Wilkins, John, A discovery of a new world : or a discourse tending to prove, that 'tis probable there may be another Habitable World in the Moon ; with a discourse concerning the Probability of a Passage thither; unto which is added, a discourse concerning a New Planet, tending to prove, that 'tis probable our earth is one of the Planets

Table of contents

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[1. None]
[2. Ex Libris James S. Dearden Rampside]
[3. A DISCOVERY OF A New , OR,]
[4. In Two Parts.]
[5. The Fifth Edition Corrected and Amended. LONDON,]
[6. The Epiſtle to the READER.]
[7. The Propoſitions that are proved in this Diſcourſe. PROPOSITION I.]
[8. PROP. II.]
[9. PROP. III.]
[10. PROP. IV.]
[11. PROP. V.]
[12. PROP. VI.]
[13. PROP. VII.]
[14. PROP. VIII.]
[15. PROP. IX.]
[16. PROP. X.]
[17. PROP. XI.]
[18. PROP. XII.]
[19. PROP. XIII.]
[20. PROP. XIV.]
[21. The Firſt Book. That the MOON May be a WORLD. The Firſt Propoſition, by way of Preface.]
[22. Sed vanus ſtolidis hæc omnia finxerit Error.]
[23. Solis lunæq; labores.]
[24. Cum fruſtra reſonant æra auxiliaria Lunæ.]
[25. Una laboranti poterit ſuccerrere Lunæ.]
[26. Gantus & è cælo poſſunt deducere Lunam.]
[27. Cantus & ſi curru lunam deducere tentant, Et facerent, ſi non æra repulſa ſonant.]
[28. PROP. II. That a Plurality of Worlds doth not contradict any Principle of Reaſon or Faith.]
[29. Æſtuas infelix auguſto limite mundi.]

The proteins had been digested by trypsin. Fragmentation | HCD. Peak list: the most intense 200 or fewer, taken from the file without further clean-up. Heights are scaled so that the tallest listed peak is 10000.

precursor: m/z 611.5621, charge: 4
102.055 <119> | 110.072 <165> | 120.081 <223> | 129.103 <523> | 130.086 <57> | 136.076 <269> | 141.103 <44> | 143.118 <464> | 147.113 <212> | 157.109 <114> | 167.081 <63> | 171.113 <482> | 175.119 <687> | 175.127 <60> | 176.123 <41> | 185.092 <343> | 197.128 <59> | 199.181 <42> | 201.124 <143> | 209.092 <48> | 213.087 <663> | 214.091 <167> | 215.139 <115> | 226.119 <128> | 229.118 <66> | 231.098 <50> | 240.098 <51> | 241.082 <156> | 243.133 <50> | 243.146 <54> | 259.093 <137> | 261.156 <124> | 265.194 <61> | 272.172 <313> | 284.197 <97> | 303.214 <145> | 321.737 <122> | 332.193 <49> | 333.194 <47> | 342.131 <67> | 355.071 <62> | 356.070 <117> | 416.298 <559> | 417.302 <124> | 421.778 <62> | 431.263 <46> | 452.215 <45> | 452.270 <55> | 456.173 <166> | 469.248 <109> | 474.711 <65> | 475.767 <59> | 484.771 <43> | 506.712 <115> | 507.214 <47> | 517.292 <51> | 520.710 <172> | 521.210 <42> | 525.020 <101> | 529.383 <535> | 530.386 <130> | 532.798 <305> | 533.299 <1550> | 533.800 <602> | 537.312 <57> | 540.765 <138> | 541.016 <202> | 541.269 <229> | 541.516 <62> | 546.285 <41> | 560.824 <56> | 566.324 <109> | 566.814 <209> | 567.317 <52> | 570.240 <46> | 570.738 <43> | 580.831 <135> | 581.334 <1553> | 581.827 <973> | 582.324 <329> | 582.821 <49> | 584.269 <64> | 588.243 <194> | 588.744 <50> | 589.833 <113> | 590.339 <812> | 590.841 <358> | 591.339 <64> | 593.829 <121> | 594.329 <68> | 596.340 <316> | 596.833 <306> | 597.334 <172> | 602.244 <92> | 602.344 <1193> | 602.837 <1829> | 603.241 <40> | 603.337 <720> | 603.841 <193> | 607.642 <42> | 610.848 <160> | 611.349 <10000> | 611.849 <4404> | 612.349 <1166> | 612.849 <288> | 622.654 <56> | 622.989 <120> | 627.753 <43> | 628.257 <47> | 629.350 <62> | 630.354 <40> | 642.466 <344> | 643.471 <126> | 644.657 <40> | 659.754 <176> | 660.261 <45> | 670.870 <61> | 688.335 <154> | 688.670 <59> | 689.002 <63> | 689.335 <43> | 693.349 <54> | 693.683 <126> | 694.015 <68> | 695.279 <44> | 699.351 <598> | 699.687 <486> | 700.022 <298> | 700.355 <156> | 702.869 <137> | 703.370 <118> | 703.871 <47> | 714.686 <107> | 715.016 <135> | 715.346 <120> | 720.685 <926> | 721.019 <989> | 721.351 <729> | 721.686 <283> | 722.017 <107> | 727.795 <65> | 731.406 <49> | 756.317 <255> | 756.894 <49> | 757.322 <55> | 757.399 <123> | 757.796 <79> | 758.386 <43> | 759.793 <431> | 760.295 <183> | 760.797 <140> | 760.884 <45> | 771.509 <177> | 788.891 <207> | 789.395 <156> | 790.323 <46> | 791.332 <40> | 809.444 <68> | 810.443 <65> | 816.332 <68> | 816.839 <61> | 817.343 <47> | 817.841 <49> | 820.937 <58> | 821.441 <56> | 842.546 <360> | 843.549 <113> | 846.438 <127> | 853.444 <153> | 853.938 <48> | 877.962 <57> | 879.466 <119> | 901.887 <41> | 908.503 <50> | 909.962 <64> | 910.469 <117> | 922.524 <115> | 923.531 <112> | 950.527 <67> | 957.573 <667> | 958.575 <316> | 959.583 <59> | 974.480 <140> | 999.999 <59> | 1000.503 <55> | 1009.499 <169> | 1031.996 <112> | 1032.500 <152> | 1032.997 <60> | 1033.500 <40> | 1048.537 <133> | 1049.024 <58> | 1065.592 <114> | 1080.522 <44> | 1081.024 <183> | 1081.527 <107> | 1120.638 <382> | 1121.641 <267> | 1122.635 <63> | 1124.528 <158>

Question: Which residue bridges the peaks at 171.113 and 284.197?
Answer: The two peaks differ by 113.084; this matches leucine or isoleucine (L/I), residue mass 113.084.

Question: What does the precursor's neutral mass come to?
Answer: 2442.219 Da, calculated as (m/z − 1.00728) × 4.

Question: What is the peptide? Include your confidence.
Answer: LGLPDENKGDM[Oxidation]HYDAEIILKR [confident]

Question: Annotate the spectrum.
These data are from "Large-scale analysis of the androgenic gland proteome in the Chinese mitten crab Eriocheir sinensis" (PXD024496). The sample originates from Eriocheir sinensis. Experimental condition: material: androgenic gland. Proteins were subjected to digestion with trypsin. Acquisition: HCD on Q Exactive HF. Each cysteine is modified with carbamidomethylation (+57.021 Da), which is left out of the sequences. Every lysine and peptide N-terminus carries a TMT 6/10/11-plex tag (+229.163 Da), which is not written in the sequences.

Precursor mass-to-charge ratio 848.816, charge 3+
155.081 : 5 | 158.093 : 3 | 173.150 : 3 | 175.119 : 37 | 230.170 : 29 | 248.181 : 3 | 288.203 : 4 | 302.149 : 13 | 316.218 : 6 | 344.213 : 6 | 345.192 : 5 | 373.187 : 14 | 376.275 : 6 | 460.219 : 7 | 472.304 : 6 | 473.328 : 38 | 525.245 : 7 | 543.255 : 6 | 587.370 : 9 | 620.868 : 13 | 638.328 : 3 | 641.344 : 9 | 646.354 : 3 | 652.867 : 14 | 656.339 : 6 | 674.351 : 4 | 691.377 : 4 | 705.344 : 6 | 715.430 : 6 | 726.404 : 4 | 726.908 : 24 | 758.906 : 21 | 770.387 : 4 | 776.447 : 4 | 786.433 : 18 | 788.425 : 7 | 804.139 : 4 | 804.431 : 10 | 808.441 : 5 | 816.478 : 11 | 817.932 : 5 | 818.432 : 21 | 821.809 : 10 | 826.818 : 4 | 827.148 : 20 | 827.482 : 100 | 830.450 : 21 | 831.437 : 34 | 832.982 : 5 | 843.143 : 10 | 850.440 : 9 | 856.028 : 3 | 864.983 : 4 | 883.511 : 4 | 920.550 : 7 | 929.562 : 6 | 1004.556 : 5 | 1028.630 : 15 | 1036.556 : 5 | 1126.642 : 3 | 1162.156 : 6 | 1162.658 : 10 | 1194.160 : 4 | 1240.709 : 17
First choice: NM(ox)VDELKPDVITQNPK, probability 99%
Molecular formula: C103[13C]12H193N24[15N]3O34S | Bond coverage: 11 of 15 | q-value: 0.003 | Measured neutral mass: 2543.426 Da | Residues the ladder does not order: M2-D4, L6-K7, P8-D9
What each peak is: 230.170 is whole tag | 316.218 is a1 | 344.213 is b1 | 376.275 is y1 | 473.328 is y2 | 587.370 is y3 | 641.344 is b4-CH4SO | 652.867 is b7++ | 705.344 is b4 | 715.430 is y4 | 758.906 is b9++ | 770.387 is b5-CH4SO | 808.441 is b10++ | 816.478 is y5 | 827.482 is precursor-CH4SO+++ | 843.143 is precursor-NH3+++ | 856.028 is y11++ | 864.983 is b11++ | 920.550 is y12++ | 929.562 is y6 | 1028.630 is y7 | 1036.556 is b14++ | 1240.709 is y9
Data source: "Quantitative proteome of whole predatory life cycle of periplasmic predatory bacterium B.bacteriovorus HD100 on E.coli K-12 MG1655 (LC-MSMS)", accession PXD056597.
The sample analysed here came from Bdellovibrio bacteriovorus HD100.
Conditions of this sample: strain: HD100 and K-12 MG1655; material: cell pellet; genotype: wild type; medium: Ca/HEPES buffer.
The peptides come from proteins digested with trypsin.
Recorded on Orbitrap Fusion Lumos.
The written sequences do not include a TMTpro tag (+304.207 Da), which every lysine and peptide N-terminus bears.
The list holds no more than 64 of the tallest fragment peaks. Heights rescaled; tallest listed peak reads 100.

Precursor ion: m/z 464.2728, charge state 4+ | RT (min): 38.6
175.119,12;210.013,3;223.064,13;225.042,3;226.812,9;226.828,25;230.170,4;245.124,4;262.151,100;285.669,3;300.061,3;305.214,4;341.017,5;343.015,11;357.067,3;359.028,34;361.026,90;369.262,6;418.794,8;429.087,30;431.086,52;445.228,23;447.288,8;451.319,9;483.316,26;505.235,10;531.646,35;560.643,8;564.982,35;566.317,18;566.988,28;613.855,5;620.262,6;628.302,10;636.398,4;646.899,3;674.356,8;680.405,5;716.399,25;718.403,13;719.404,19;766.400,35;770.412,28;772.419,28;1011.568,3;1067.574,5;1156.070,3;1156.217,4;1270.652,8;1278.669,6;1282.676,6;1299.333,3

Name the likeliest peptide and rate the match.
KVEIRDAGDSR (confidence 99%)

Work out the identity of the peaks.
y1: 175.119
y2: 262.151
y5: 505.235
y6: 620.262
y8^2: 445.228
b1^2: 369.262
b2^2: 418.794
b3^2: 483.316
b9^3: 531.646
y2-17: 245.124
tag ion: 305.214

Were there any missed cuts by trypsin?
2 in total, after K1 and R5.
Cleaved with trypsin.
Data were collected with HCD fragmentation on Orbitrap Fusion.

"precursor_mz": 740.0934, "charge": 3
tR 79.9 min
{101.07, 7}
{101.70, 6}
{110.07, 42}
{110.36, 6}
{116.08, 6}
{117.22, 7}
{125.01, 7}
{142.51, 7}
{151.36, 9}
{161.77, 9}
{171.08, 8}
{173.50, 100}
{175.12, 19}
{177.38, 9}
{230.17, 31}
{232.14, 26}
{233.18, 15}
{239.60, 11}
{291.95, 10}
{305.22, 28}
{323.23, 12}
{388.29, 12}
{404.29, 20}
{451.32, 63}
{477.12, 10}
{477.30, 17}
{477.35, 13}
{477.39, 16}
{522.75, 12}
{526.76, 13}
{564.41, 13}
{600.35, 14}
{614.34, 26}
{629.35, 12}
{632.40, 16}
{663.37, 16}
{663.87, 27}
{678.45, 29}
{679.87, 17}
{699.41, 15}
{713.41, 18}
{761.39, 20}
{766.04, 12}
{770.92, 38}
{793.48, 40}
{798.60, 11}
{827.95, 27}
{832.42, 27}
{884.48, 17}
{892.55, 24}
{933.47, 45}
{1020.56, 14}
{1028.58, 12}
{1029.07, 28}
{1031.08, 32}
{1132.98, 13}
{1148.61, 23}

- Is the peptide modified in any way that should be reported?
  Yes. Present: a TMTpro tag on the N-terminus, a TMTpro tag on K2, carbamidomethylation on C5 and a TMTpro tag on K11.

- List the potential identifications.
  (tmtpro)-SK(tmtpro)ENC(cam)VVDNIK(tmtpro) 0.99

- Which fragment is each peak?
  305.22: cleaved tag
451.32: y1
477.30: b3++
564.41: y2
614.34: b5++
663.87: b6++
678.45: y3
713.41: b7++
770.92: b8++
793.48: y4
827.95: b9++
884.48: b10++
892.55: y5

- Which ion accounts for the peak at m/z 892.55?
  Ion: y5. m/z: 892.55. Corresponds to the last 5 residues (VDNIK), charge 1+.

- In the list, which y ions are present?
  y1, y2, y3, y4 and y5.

[30. PROP. III. That the Heavens do not conſiſt of any ſuch pure Matter, which can priviledge them from the like Change and Corruption, as theſe Inferiour, Bodies are liable unto.]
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That the Moon may be a World.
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              <pb o="15" file="0027" n="27" rhead="That the Moon may be a World."/>
            Light Body upwards, what a hudling and con-
              <lb/>
            fuſion muſt there be, if there were two pla-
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            ces for Gravity, and two places for Lightneſs:
              <lb/>
            </s>
            <s xml:space="preserve">for it is probable that the Earth of that other
              <lb/>
            World would fall down to this Centre, and ſo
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            mutually the Air and Fire here aſcend to thoſe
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            Regions in the other, which muſt needs much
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            derogate from the Providence of Nature, and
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            cauſe a great diſorder in his Works. </s>
            <s xml:space="preserve">But ratio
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            bæc eſt minimè firma, (ſaith Zancby.) </s>
            <s xml:space="preserve">And if
              <lb/>
              <anchor type="note" xlink:label="note-0027-01a" xlink:href="note-0027-01"/>
            you well confider the nature of Gravity, you
              <lb/>
            will plainly ſee there is no ground to fear any
              <lb/>
            ſuch Confuſion; </s>
            <s xml:space="preserve">for Heavineſs is nothing elſe
              <lb/>
            but ſuch a quality as cauſes a Propenſion in its